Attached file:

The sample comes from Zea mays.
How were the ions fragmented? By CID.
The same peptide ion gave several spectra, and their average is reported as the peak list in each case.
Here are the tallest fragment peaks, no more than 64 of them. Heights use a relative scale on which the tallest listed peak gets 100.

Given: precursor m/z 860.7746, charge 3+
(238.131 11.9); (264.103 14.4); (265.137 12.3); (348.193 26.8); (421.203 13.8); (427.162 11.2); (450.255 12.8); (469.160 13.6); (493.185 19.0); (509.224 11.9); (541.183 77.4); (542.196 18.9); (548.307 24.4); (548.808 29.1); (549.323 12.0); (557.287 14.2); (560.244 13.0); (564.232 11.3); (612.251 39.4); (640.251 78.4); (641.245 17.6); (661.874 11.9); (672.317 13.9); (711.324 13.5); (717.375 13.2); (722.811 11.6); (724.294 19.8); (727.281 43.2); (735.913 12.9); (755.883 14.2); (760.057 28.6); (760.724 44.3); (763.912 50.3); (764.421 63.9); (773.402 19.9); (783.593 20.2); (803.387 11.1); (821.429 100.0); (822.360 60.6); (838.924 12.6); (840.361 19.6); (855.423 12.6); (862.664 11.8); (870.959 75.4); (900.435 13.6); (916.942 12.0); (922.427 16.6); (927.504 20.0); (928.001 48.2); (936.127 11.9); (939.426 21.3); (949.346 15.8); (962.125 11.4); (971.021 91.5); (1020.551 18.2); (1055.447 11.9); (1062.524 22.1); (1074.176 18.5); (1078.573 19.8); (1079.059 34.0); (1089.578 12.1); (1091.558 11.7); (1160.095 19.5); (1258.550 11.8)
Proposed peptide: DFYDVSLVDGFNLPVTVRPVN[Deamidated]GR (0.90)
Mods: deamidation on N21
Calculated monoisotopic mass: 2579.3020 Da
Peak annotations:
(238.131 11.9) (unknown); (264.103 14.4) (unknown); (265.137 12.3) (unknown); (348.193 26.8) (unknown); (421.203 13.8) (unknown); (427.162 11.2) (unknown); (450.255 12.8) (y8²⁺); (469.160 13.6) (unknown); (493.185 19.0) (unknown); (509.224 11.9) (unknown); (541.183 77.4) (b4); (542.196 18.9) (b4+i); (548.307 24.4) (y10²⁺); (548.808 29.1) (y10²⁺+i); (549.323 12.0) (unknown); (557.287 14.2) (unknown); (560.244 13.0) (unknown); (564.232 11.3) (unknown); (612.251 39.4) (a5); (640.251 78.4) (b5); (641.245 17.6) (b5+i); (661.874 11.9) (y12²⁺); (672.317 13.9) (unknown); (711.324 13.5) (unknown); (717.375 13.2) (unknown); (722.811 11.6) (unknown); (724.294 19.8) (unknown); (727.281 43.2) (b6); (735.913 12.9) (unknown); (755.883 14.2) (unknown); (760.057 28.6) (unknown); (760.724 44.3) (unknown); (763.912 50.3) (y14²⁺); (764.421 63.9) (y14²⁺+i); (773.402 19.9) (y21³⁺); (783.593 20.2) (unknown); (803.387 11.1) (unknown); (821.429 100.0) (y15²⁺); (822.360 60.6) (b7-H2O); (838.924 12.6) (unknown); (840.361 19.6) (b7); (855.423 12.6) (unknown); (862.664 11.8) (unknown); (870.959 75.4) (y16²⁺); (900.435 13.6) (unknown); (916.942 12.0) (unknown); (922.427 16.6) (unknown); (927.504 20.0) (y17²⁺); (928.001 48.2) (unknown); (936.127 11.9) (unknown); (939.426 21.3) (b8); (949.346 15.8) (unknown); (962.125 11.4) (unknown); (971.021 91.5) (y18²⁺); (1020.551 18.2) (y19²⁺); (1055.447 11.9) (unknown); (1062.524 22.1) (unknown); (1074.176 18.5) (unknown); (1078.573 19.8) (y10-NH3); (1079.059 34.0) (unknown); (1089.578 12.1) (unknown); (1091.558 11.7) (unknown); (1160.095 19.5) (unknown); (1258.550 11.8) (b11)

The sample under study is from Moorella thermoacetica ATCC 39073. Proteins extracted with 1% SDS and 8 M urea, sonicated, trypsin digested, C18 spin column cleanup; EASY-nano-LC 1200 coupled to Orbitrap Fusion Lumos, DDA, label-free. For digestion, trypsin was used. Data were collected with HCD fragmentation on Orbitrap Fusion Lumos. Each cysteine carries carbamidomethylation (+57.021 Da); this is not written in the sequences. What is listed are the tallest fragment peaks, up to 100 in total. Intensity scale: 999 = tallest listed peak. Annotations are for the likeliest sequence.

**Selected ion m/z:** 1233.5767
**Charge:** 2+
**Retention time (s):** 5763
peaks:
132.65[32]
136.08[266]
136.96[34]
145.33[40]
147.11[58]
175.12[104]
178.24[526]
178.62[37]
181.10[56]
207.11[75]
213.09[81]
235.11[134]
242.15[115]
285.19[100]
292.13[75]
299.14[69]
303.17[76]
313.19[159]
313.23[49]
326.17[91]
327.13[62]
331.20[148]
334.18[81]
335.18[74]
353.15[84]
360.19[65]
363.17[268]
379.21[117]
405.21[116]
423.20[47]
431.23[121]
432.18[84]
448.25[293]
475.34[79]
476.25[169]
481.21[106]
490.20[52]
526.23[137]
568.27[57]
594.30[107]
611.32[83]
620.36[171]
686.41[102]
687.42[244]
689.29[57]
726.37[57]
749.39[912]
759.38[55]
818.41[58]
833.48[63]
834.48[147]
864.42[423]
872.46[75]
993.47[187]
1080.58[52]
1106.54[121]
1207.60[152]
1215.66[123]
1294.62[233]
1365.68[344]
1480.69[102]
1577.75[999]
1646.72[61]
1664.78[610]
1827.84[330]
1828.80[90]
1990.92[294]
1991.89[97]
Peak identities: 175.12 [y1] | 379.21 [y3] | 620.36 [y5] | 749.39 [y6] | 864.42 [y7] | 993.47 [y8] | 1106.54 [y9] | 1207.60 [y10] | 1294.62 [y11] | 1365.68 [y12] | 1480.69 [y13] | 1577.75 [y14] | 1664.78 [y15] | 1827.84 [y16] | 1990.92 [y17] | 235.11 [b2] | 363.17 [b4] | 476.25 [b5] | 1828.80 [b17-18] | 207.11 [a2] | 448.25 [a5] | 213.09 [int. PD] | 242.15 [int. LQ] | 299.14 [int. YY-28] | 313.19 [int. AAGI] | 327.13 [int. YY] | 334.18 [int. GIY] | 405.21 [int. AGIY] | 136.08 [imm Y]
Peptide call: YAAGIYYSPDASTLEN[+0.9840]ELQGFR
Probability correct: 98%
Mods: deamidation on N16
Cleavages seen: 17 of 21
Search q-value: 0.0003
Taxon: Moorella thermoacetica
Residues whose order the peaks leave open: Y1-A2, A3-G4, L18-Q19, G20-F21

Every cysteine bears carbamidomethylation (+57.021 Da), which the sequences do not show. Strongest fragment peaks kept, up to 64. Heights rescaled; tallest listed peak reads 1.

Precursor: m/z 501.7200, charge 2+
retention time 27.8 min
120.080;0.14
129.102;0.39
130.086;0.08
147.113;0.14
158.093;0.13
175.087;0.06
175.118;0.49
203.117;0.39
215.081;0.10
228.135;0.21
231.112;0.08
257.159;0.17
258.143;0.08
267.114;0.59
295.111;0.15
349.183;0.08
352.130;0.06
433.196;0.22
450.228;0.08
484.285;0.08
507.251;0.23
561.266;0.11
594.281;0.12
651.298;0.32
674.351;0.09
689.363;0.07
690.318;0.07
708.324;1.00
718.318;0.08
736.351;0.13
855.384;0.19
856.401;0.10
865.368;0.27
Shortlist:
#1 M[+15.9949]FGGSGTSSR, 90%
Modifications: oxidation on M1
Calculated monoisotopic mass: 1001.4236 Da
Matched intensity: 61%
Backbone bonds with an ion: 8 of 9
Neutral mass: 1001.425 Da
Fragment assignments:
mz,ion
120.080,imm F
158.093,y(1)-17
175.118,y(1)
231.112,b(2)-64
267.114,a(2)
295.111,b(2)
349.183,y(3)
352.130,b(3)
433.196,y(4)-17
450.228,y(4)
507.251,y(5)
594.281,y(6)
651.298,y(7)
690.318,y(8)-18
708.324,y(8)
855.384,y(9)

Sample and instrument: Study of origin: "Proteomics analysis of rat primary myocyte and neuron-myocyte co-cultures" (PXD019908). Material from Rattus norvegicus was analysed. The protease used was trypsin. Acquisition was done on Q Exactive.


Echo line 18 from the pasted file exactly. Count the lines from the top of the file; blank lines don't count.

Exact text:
136.08[266]